In this section we focus the discussion on the changes that took place in sources of health care between 2002/3 and 2005/6 and on the implications of these changes for the poor and those who reside in the rural areas.
The odds of not seeking care increased in 2005/6 compared to 2002/3. In both surveys, one of the most frequent reasons given for not seeking care among those who did not consider their sickness mild was the high cost of seeking care. The influence of cost could not be tested using multi-level modelling because data on costs of seeking care were not readily identifiable or consistent between the two surveys.
However, studies done elsewhere have indicated that cost is often a barrier to seeking services especially for the poor [1, 4, 26, 27]. Investment in health services by the government remains low and falls below the estimated minimum to provide the basic health care package . This has resulted in gaps in service delivery such as lack of fully functional laboratories, stock-outs of medicines and supplies, and inadequately skilled, under-supervised and poorly motivated health workers. These gaps have resulted in use of private drug shops, pharmacies and laboratories even when consultation could be provided in the public facilities. This could also explain use of private clinics amidst "free" care in public facilities.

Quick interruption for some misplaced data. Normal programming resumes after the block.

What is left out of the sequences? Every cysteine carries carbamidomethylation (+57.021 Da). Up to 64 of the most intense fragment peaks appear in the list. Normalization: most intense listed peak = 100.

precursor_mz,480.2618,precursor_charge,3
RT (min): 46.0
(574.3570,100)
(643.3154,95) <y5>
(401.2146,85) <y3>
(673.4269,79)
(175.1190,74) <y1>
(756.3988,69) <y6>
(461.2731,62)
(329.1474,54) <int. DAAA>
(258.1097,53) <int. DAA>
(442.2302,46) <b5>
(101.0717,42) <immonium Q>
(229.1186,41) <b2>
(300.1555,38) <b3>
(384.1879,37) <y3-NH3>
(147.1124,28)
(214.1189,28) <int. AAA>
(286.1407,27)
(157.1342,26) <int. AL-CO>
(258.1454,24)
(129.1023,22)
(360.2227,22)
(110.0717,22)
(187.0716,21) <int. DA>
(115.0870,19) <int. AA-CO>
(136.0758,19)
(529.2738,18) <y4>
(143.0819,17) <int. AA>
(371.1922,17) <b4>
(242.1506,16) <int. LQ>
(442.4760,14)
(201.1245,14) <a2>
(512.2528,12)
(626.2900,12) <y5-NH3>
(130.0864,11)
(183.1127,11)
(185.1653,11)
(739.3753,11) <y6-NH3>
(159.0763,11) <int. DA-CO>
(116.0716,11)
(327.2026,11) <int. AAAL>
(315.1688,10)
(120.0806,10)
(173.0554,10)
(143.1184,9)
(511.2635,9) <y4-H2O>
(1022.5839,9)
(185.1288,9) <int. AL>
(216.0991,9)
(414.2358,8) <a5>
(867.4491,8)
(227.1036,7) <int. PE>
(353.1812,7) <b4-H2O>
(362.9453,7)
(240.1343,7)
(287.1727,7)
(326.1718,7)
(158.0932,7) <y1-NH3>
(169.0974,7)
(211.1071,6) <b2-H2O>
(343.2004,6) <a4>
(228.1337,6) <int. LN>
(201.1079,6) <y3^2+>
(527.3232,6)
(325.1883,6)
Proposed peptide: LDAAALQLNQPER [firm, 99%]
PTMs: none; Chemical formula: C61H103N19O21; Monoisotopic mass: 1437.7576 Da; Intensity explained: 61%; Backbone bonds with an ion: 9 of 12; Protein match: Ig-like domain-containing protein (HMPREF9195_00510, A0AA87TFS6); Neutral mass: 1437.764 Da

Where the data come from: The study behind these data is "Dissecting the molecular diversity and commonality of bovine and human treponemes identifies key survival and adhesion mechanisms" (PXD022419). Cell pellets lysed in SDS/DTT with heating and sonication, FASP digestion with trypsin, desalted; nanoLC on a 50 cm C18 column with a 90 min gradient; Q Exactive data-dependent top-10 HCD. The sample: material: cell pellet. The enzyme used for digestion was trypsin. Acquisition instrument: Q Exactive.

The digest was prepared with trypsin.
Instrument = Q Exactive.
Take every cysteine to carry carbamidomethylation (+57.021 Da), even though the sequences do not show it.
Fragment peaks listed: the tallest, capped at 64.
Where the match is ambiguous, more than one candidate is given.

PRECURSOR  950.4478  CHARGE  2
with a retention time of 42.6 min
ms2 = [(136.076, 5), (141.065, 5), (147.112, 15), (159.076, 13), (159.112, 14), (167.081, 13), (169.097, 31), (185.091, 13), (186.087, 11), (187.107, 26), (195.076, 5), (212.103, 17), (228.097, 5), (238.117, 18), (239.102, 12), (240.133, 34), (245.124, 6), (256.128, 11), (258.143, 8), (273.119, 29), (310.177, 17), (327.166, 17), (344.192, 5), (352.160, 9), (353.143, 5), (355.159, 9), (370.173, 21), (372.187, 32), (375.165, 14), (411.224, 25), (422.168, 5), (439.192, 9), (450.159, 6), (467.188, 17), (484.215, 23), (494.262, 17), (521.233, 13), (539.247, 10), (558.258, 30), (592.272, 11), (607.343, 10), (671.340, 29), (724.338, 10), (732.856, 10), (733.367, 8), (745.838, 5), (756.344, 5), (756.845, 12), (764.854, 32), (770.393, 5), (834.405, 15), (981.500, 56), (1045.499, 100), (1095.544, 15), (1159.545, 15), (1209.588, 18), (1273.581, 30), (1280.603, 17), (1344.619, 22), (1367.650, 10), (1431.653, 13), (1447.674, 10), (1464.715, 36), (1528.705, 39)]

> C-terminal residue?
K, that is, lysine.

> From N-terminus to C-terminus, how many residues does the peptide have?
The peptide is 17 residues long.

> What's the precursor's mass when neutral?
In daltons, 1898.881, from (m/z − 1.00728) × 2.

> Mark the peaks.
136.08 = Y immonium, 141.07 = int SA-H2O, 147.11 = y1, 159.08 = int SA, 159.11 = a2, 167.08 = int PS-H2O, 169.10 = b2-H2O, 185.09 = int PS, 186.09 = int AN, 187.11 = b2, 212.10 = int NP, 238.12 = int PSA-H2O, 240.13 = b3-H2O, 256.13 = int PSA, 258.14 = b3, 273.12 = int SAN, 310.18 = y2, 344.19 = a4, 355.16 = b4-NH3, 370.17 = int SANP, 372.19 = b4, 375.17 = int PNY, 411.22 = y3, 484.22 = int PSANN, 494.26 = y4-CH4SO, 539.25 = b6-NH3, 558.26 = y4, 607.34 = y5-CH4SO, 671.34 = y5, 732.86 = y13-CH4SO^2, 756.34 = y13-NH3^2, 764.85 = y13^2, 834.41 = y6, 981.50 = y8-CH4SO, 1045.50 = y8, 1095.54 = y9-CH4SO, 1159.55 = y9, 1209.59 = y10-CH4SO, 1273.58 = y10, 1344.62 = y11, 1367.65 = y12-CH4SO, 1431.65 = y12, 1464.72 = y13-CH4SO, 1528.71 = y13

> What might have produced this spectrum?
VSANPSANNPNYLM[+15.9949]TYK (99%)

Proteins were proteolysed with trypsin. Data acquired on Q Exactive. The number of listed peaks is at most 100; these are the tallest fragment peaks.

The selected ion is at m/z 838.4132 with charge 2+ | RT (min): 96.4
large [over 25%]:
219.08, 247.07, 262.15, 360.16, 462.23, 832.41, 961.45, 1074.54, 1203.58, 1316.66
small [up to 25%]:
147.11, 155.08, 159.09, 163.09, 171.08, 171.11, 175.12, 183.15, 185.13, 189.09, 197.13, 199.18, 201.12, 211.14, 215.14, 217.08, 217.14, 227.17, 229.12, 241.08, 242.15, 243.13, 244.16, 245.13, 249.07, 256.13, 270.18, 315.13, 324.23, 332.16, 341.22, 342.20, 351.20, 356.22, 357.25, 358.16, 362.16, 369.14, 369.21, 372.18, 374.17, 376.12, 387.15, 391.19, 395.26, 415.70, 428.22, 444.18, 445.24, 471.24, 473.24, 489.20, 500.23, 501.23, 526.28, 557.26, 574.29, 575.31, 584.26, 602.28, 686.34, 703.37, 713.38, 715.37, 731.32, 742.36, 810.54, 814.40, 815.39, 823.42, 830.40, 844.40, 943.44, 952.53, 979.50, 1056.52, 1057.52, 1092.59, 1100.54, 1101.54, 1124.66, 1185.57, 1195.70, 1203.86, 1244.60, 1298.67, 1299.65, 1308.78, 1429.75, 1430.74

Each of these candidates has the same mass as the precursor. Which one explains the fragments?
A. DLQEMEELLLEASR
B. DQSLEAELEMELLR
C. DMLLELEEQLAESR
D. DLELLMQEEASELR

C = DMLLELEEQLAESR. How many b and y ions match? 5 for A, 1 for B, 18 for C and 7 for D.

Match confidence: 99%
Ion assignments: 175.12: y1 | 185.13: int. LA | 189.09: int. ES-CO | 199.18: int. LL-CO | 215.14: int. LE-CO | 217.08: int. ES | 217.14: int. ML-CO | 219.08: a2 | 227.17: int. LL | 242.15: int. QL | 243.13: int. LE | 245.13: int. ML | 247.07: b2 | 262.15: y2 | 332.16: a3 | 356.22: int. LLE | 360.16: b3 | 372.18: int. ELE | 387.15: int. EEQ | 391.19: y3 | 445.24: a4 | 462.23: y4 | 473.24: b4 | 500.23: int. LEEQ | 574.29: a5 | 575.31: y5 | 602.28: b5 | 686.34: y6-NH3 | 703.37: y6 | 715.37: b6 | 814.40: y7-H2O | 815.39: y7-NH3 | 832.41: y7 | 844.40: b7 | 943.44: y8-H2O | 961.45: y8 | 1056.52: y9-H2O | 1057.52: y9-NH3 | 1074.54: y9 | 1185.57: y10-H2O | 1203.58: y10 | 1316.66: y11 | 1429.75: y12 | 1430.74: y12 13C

Another reason that was given for not seeking care was poor geographical access to health facilities. Although citing distance as a reason for not seeking care decreased by 43% among the rural residents there was no significant decline among the most poor. Not all rural residents are poor and distance as a barrier may not be perceived to the same degree by the poor and less poor. It is possible that further analysis may reveal that a majority of respondents who did not report distance as a barrier in rural areas may belong to less poor households, able to pay for transportation to far off facilities while the poor in rural areas cannot afford transport. Furthermore, those who chose not to seek care may have done so out of concern over costs of seeking care rather than severity of illness. Because of the lack of data on costs of health services, we were not able to assess this. On average, physical access, measured as the population living within 5 km of a health facility, increased from 49% in 1999 to 72% in 2004 [29, 30]. It is important to note that there is substantial variation in physical access [17, 30]. Although distance was not significant in multi-variable analysis as a predictor for actual reported utilisation, the common mention of distance as a barrier to seeking care may suggest that health facilities are still perceived, especially by the most poor, to be too far for them to reach easily. Studies done elsewhere have also indicated that distance from a public health facility reduces poor people's likelihood of accessing care [31–33]. We know that in several of the rural areas where majority of the poor live, facilities have been put up but are not very functional, due to the absences of health workers or medicines, and inadequate budgets to operate the new facilities. Given this scenario, a respondent may consider a health facility as not being there, which could influence responses.